Mojang's Minecraft, a small indie title that has become a pop culture phenomenon, would seem like a perfect fit for Nintendo platforms, with a large sense of wonder and creative gameplay. Unfortunately, Nintendo is the only major gaming platform without a version of the venerable franchise. At first glance, Wobbly Tooth Games' Battleminer appears to be a low-budget Minecraft clone, but quickly proves to be something simpler and less compelling. A competent but bland exploration/action game, Battleminer will quickly be forgotten about once players realize that they've seen everything the game has to offer after only a few hours.

Battleminer's two modes, Survival and Creative, contain the same play mechanics but utilize them in different ways. Survival tasks the player with finding survivors in a massive, procedurally generated landscape, killing giant ants and crafting new tools. Killing all of the ants around a survivor will reward the player with new crafting recipes, more ammo for weapons and healing items. The player must mine the land for resources to use in crafting, and various resources require different tools; as better resources are earned it becomes possible to craft stronger items.

This mode, as a whole, is extremely repetitive. The large open world would be exciting to explore if it wasn't completely devoid of life or activity outside of the ants and survivors, and the crafting system is limited and underdeveloped; players will unlock all of the recipes in just a few hours, and by then most will likely be bored of walking between areas. Survivors all look alike and have the same voice, which makes the game feel like an existential nightmare in which you're doomed to repeat your actions over and over again for eternity.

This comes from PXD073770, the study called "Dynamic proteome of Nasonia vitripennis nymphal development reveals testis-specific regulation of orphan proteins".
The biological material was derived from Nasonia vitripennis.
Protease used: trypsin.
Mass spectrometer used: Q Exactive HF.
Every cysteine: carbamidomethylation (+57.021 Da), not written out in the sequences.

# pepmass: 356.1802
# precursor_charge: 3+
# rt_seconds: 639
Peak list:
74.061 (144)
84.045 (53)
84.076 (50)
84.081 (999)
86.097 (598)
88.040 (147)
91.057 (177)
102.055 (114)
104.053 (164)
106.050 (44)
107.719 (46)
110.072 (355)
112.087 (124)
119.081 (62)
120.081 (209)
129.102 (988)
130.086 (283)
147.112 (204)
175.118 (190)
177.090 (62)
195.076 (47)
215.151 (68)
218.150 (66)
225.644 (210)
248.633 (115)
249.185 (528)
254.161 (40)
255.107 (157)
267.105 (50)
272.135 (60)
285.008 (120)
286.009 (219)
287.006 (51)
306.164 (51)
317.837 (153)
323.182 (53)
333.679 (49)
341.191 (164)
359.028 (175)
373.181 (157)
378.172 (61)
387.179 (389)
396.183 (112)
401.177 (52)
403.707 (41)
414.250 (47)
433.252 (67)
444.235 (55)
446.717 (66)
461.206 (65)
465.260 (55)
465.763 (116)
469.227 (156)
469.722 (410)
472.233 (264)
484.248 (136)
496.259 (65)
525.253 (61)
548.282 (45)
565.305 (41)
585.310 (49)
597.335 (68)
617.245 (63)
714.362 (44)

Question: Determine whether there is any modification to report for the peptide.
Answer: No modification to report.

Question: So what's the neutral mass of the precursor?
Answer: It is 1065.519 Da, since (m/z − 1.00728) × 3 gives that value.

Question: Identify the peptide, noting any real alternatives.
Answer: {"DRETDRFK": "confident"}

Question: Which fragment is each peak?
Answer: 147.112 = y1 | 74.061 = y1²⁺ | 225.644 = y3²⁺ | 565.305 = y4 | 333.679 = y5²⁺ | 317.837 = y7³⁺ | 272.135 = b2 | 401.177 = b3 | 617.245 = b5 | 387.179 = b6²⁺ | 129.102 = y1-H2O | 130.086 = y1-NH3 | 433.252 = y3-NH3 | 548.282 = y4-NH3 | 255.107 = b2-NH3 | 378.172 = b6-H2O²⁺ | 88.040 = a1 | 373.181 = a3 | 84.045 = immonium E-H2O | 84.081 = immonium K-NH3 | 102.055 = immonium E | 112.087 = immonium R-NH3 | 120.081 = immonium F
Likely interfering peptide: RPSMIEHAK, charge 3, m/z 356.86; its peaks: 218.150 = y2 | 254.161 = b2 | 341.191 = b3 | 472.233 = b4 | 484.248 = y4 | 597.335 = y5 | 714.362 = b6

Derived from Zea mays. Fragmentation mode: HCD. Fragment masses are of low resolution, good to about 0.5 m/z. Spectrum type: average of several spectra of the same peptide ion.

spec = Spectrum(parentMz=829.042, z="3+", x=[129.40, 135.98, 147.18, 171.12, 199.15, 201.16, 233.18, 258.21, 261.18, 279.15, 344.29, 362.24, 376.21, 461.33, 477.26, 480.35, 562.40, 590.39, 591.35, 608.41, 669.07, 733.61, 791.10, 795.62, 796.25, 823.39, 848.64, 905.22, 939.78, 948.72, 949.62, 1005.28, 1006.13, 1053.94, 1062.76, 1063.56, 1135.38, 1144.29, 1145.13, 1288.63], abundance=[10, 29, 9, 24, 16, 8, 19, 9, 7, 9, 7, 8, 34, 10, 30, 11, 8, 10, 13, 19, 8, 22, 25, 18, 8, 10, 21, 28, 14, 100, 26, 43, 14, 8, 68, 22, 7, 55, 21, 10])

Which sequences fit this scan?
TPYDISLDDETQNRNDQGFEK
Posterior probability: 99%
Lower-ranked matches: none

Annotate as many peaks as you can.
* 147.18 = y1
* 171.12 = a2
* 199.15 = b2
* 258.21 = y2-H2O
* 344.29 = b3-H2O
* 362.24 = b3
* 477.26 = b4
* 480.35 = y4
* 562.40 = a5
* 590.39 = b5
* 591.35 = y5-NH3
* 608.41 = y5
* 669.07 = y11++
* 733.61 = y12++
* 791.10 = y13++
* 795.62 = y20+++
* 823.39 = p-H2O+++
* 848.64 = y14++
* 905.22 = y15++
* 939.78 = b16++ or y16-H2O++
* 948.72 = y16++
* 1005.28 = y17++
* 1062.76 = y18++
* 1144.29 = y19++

Creative mode is similarly limited, but at least affords more freedom to play. This is where fans of Minecraft will likely spend most of their time, choosing from lots of colours and blocks to build whatever they can imagine; the game's Miiverse community appears to be active and enjoying this mode. At the same time, though, there's only so much that can be created with Battleminer's small library of items and resources.

The combat, which is limited to killer ants, is flawed due to the first-person perspective. Though it utilises the Circle Pad, it's frustrating to walk and aim with A, B, X, and Y at the same time, leading to cheap deaths. Controls in general don't feel intuitive; it's difficult to jump up and reach survivors that are stranded on elevated towers if you don't have objects to place vertically, for example - luckily, wood, dirt, and other resources can be stacked. The visuals are muddy and bland, meanwhile, coming off as Minecraft without any of the colourful charm, while the music - a sweeping adventure score - is out of place and awkward as a result.

Conclusion

Battleminer is a simple game that is likely going to disappoint those anticipating a larger, more fulfilling experience. While there is some fun to be had, a purchase is only recommended for creative players who can turn straw to gold - otherwise, stick with a portable version of Minecraft.